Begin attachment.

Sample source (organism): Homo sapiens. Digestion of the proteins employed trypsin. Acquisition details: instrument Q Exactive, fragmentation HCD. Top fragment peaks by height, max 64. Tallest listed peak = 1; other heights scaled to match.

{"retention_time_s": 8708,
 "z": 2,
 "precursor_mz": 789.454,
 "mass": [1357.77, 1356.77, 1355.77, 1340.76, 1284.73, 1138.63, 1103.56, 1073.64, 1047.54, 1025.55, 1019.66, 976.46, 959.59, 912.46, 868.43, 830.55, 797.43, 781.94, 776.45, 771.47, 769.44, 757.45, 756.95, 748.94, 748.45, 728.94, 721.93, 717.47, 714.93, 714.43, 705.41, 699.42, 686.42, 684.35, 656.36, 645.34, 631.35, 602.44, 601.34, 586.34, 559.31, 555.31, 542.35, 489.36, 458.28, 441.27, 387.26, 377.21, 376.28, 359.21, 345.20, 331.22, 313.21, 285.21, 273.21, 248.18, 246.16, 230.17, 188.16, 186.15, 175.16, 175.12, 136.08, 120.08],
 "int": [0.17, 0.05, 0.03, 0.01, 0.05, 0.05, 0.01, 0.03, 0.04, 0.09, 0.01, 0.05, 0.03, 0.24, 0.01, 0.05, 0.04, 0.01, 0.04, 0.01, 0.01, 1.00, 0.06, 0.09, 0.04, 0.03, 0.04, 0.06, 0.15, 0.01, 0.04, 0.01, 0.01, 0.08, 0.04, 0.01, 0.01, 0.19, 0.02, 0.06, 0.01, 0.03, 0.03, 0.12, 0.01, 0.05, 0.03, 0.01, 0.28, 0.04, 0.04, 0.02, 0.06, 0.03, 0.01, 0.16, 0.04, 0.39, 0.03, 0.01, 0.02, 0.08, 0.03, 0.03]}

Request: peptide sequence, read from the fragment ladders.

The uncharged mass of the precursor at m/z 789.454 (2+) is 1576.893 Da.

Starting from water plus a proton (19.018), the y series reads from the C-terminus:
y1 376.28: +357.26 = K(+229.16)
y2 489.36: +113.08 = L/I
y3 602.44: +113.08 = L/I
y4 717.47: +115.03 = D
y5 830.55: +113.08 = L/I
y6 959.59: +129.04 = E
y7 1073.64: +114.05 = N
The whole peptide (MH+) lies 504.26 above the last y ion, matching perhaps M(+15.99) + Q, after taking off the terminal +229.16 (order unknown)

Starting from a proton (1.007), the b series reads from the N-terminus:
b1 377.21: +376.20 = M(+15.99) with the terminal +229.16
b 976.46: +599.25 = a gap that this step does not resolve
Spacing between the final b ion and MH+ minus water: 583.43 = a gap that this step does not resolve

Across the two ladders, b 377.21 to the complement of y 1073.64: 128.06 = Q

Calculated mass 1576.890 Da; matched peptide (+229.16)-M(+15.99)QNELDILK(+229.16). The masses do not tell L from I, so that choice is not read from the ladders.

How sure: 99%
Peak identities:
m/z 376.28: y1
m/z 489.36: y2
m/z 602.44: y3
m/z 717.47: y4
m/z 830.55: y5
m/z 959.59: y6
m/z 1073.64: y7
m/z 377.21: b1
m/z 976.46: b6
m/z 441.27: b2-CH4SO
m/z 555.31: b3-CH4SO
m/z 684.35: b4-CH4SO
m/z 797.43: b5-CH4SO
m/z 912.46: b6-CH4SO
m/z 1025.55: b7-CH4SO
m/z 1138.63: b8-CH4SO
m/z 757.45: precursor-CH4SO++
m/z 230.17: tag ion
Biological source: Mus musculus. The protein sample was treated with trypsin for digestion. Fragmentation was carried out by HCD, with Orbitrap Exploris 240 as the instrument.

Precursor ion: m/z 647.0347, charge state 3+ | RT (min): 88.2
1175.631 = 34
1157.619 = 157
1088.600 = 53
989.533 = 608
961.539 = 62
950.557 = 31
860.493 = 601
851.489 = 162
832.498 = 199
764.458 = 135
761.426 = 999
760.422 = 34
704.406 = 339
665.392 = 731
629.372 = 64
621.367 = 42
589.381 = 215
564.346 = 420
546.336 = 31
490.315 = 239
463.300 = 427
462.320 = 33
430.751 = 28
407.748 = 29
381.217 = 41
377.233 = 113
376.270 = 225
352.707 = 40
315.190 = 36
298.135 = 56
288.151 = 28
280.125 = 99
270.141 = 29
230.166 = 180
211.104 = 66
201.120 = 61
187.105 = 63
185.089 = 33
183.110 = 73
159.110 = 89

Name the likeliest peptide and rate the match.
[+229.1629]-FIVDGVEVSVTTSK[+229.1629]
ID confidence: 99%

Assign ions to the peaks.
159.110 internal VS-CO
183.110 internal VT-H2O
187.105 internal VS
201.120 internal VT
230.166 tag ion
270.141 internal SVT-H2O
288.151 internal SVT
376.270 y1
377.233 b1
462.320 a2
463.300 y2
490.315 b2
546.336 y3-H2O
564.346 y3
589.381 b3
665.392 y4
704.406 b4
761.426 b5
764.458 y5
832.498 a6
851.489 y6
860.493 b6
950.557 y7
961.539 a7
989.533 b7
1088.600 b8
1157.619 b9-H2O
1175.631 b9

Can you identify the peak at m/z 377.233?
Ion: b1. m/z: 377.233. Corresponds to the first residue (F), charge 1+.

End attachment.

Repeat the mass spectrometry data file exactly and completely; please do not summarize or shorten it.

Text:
Sample source (organism): Homo sapiens. Digestion of the proteins employed trypsin. Acquisition details: instrument Q Exactive, fragmentation HCD. Top fragment peaks by height, max 64. Tallest listed peak = 1; other heights scaled to match.

{"retention_time_s": 8708,
 "z": 2,
 "precursor_mz": 789.454,
 "mass": [1357.77, 1356.77, 1355.77, 1340.76, 1284.73, 1138.63, 1103.56, 1073.64, 1047.54, 1025.55, 1019.66, 976.46, 959.59, 912.46, 868.43, 830.55, 797.43, 781.94, 776.45, 771.47, 769.44, 757.45, 756.95, 748.94, 748.45, 728.94, 721.93, 717.47, 714.93, 714.43, 705.41, 699.42, 686.42, 684.35, 656.36, 645.34, 631.35, 602.44, 601.34, 586.34, 559.31, 555.31, 542.35, 489.36, 458.28, 441.27, 387.26, 377.21, 376.28, 359.21, 345.20, 331.22, 313.21, 285.21, 273.21, 248.18, 246.16, 230.17, 188.16, 186.15, 175.16, 175.12, 136.08, 120.08],
 "int": [0.17, 0.05, 0.03, 0.01, 0.05, 0.05, 0.01, 0.03, 0.04, 0.09, 0.01, 0.05, 0.03, 0.24, 0.01, 0.05, 0.04, 0.01, 0.04, 0.01, 0.01, 1.00, 0.06, 0.09, 0.04, 0.03, 0.04, 0.06, 0.15, 0.01, 0.04, 0.01, 0.01, 0.08, 0.04, 0.01, 0.01, 0.19, 0.02, 0.06, 0.01, 0.03, 0.03, 0.12, 0.01, 0.05, 0.03, 0.01, 0.28, 0.04, 0.04, 0.02, 0.06, 0.03, 0.01, 0.16, 0.04, 0.39, 0.03, 0.01, 0.02, 0.08, 0.03, 0.03]}

Request: peptide sequence, read from the fragment ladders.

The uncharged mass of the precursor at m/z 789.454 (2+) is 1576.893 Da.

Starting from water plus a proton (19.018), the y series reads from the C-terminus:
y1 376.28: +357.26 = K(+229.16)
y2 489.36: +113.08 = L/I
y3 602.44: +113.08 = L/I
y4 717.47: +115.03 = D
y5 830.55: +113.08 = L/I
y6 959.59: +129.04 = E
y7 1073.64: +114.05 = N
The whole peptide (MH+) lies 504.26 above the last y ion, matching perhaps M(+15.99) + Q, after taking off the terminal +229.16 (order unknown)

Starting from a proton (1.007), the b series reads from the N-terminus:
b1 377.21: +376.20 = M(+15.99) with the terminal +229.16
b 976.46: +599.25 = a gap that this step does not resolve
Spacing between the final b ion and MH+ minus water: 583.43 = a gap that this step does not resolve

Across the two ladders, b 377.21 to the complement of y 1073.64: 128.06 = Q

Calculated mass 1576.890 Da; matched peptide (+229.16)-M(+15.99)QNELDILK(+229.16). The masses do not tell L from I, so that choice is not read from the ladders.

How sure: 99%
Peak identities:
m/z 376.28: y1
m/z 489.36: y2
m/z 602.44: y3
m/z 717.47: y4
m/z 830.55: y5
m/z 959.59: y6
m/z 1073.64: y7
m/z 377.21: b1
m/z 976.46: b6
m/z 441.27: b2-CH4SO
m/z 555.31: b3-CH4SO
m/z 684.35: b4-CH4SO
m/z 797.43: b5-CH4SO
m/z 912.46: b6-CH4SO
m/z 1025.55: b7-CH4SO
m/z 1138.63: b8-CH4SO
m/z 757.45: precursor-CH4SO++
m/z 230.17: tag ion
Biological source: Mus musculus. The protein sample was treated with trypsin for digestion. Fragmentation was carried out by HCD, with Orbitrap Exploris 240 as the instrument.

Precursor ion: m/z 647.0347, charge state 3+ | RT (min): 88.2
1175.631 = 34
1157.619 = 157
1088.600 = 53
989.533 = 608
961.539 = 62
950.557 = 31
860.493 = 601
851.489 = 162
832.498 = 199
764.458 = 135
761.426 = 999
760.422 = 34
704.406 = 339
665.392 = 731
629.372 = 64
621.367 = 42
589.381 = 215
564.346 = 420
546.336 = 31
490.315 = 239
463.300 = 427
462.320 = 33
430.751 = 28
407.748 = 29
381.217 = 41
377.233 = 113
376.270 = 225
352.707 = 40
315.190 = 36
298.135 = 56
288.151 = 28
280.125 = 99
270.141 = 29
230.166 = 180
211.104 = 66
201.120 = 61
187.105 = 63
185.089 = 33
183.110 = 73
159.110 = 89

Name the likeliest peptide and rate the match.
[+229.1629]-FIVDGVEVSVTTSK[+229.1629]
ID confidence: 99%

Assign ions to the peaks.
159.110 internal VS-CO
183.110 internal VT-H2O
187.105 internal VS
201.120 internal VT
230.166 tag ion
270.141 internal SVT-H2O
288.151 internal SVT
376.270 y1
377.233 b1
462.320 a2
463.300 y2
490.315 b2
546.336 y3-H2O
564.346 y3
589.381 b3
665.392 y4
704.406 b4
761.426 b5
764.458 y5
832.498 a6
851.489 y6
860.493 b6
950.557 y7
961.539 a7
989.533 b7
1088.600 b8
1157.619 b9-H2O
1175.631 b9

Can you identify the peak at m/z 377.233?
Ion: b1. m/z: 377.233. Corresponds to the first residue (F), charge 1+.